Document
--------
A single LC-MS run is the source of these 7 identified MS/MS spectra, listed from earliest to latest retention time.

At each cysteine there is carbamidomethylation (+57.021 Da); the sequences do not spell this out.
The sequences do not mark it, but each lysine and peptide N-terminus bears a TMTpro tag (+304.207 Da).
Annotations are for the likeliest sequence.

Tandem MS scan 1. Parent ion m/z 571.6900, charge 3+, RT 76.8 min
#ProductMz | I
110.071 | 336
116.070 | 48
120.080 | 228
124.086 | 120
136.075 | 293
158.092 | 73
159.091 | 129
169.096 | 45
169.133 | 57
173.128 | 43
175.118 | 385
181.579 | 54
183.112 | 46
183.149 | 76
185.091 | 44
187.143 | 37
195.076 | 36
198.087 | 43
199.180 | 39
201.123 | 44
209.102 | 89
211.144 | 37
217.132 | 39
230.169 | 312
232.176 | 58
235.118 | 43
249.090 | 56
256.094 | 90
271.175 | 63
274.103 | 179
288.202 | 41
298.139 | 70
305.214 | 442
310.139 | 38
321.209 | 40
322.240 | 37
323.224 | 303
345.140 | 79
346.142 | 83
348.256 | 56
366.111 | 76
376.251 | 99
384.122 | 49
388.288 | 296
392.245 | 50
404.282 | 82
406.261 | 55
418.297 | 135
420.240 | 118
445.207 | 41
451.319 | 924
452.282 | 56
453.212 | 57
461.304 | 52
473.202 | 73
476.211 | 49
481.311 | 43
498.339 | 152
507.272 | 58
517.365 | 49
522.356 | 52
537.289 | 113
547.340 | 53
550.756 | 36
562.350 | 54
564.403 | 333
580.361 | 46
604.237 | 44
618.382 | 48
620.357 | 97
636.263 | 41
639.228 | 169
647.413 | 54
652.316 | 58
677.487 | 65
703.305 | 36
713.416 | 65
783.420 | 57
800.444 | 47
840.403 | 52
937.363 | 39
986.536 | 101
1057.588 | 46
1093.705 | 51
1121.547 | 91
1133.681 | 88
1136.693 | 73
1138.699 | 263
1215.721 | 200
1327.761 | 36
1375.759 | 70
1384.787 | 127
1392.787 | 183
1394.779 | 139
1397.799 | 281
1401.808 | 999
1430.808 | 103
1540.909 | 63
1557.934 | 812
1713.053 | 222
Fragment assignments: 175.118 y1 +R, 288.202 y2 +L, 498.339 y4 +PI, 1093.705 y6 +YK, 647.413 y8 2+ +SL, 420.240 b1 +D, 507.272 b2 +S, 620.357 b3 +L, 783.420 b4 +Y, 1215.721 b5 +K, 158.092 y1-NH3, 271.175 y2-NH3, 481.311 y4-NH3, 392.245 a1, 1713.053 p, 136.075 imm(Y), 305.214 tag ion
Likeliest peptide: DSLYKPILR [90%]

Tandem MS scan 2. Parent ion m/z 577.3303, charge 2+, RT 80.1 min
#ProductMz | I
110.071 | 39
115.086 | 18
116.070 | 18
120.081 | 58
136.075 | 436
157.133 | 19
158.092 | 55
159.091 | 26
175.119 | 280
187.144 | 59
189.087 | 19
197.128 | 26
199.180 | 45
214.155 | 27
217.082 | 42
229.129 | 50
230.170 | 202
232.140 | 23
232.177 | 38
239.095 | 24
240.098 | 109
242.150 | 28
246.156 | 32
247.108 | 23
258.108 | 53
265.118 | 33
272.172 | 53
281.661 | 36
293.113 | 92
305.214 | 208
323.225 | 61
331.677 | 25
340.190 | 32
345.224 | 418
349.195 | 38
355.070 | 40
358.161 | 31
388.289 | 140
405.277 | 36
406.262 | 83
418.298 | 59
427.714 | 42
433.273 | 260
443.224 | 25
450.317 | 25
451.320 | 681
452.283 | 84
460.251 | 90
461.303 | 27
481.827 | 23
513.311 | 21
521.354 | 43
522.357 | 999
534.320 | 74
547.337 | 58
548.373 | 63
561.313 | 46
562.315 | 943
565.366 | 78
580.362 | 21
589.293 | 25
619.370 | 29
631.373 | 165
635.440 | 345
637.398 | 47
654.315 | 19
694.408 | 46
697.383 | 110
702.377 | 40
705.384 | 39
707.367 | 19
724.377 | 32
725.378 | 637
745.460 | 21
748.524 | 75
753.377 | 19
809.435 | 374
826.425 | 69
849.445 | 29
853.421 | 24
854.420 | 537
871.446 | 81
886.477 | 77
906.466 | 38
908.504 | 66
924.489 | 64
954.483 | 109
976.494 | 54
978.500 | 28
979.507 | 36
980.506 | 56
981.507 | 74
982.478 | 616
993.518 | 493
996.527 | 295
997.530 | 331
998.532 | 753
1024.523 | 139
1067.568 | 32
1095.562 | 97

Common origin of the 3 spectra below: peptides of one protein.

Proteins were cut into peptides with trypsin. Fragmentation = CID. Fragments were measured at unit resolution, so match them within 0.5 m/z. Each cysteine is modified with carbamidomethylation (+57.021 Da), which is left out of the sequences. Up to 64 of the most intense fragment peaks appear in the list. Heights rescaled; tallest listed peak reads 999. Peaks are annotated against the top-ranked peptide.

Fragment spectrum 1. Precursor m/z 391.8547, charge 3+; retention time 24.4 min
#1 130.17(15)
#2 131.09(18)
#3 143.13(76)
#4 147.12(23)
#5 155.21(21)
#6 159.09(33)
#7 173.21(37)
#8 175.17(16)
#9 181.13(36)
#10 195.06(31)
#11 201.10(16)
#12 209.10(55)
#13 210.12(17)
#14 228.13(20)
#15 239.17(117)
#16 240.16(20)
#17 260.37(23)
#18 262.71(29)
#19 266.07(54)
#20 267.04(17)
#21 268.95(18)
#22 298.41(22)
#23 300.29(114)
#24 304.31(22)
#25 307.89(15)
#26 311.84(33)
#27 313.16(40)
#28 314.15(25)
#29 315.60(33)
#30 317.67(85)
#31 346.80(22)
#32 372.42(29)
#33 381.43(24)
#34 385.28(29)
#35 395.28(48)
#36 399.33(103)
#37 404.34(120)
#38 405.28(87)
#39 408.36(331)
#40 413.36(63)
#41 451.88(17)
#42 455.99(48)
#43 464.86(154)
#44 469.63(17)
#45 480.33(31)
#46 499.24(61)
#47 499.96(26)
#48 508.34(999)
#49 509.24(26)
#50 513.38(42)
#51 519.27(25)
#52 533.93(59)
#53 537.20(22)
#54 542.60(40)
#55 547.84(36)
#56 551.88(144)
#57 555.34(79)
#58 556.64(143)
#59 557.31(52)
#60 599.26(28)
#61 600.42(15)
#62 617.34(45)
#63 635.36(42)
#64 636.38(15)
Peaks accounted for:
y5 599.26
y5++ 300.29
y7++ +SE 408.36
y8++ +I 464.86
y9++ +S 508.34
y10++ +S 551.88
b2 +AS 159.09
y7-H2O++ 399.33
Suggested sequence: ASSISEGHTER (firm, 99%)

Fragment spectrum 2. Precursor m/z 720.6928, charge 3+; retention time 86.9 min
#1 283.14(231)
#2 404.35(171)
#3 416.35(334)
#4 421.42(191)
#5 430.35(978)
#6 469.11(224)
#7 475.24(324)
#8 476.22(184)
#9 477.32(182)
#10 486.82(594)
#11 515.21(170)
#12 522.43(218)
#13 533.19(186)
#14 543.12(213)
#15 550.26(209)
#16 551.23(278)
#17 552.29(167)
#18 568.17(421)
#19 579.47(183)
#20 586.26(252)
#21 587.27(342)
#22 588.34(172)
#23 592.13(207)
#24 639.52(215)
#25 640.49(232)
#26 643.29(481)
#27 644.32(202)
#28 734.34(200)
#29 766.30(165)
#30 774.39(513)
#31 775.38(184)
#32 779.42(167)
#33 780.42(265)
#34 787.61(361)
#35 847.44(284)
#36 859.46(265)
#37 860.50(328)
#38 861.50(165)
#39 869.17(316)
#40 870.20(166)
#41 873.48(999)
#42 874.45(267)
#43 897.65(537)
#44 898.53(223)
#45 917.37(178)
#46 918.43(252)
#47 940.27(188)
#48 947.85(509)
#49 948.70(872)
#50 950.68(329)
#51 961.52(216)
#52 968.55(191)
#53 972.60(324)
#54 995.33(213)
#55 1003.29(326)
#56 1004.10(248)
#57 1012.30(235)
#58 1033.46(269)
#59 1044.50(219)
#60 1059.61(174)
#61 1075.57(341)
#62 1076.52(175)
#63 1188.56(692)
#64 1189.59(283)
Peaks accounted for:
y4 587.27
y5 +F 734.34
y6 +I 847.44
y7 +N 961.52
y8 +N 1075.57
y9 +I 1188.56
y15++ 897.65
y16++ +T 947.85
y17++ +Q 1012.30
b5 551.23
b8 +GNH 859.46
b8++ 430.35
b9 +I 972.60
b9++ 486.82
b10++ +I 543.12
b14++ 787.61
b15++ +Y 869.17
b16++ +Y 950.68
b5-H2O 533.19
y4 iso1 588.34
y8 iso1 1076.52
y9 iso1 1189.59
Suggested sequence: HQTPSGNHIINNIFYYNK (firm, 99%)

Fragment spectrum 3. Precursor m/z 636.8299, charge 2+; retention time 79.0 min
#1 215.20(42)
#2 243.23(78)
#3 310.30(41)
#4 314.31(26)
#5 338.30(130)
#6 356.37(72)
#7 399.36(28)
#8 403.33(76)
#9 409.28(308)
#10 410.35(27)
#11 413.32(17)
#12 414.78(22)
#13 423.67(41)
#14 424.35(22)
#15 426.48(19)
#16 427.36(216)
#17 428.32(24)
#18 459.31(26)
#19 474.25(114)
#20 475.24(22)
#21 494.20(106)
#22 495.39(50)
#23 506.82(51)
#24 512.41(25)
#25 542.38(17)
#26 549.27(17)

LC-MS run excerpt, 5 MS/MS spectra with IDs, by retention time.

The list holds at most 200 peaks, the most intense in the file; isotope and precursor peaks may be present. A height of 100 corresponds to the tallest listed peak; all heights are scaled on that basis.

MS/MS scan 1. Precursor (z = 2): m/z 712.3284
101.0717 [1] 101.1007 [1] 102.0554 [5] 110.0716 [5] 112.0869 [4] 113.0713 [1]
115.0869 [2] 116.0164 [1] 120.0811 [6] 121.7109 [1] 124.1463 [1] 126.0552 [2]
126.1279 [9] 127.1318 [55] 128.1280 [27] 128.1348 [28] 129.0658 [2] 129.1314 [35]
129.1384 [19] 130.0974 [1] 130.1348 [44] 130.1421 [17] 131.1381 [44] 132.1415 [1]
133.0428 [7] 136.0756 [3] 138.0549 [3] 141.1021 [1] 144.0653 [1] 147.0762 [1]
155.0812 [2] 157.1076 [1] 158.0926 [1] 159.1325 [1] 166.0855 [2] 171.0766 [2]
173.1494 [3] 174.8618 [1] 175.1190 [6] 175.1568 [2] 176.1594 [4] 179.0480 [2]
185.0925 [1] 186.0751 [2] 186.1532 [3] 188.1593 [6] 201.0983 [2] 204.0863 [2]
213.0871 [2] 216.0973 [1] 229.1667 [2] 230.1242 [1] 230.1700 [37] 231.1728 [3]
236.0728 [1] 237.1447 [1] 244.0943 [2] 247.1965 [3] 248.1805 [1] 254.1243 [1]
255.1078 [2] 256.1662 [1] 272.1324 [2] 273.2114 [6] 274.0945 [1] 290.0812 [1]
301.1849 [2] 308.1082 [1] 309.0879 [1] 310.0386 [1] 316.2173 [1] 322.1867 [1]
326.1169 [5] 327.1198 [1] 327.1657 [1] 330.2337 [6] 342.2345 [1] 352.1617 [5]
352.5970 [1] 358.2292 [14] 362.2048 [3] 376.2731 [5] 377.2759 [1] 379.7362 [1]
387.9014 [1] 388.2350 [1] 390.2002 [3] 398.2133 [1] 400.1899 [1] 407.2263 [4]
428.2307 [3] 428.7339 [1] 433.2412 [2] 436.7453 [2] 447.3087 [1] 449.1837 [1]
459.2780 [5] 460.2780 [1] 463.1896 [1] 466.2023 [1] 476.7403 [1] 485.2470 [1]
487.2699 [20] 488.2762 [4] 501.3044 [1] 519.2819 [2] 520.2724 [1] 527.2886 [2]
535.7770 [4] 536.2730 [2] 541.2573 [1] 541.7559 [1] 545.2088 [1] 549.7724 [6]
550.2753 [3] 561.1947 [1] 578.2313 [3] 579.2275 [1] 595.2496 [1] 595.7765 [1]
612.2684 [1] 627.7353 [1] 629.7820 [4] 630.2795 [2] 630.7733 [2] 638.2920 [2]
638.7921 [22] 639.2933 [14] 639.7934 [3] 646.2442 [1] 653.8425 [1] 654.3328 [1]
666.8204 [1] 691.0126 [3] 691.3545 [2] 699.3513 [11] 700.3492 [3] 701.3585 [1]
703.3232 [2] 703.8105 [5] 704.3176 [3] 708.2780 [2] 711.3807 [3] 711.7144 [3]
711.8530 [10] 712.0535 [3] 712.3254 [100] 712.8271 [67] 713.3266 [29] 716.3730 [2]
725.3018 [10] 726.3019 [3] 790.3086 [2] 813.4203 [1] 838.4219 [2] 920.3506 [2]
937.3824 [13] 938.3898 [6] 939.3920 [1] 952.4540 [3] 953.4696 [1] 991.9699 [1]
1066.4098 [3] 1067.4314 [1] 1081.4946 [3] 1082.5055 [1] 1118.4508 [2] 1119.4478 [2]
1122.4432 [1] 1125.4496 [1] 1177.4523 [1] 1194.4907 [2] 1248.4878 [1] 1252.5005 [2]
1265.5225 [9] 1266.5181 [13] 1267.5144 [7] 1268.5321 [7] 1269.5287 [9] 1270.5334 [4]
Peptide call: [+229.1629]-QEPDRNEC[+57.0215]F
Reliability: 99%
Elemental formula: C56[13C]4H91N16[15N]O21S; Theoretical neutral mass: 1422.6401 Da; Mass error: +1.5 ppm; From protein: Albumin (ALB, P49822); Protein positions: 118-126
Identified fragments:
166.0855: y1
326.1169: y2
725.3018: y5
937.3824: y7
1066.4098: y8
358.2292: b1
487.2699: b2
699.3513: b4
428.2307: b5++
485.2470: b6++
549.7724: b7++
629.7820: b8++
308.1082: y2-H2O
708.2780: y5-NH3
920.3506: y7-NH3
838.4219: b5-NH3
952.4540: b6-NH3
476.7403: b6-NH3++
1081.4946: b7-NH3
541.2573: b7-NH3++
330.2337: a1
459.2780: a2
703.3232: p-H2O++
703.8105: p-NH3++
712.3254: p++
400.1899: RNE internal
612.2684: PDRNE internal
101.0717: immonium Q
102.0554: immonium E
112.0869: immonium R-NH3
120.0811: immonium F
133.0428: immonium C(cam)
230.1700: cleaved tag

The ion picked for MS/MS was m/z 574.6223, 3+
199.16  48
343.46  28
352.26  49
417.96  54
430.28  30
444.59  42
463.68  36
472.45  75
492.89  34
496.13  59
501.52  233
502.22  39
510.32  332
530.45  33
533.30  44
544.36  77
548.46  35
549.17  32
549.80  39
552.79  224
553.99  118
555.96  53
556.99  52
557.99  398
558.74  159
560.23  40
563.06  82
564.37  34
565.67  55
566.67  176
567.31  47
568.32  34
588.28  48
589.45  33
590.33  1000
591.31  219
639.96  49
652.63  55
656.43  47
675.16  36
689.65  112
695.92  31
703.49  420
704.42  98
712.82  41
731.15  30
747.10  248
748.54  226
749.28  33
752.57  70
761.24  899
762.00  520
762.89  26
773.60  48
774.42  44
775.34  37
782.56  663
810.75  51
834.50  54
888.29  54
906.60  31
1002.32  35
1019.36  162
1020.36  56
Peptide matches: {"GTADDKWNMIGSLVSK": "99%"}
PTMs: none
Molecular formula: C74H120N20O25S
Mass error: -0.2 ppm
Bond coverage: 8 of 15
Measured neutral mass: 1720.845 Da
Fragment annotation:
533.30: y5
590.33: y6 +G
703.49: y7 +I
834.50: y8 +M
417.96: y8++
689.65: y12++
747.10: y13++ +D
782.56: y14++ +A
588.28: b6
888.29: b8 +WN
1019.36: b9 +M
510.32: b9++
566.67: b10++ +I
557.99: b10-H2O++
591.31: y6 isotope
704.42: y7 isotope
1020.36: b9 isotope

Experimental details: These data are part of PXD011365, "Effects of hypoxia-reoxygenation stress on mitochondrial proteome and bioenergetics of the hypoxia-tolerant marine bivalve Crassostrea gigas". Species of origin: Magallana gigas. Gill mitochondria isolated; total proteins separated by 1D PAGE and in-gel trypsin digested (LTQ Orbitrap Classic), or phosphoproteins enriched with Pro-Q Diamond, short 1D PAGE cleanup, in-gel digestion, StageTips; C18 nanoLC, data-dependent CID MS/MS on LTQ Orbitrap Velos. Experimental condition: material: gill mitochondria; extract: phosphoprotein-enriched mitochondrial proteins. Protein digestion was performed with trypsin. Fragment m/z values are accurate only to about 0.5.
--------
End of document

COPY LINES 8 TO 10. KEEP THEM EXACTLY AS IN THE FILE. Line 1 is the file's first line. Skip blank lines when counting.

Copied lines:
116.070 | 48
120.080 | 228
124.086 | 120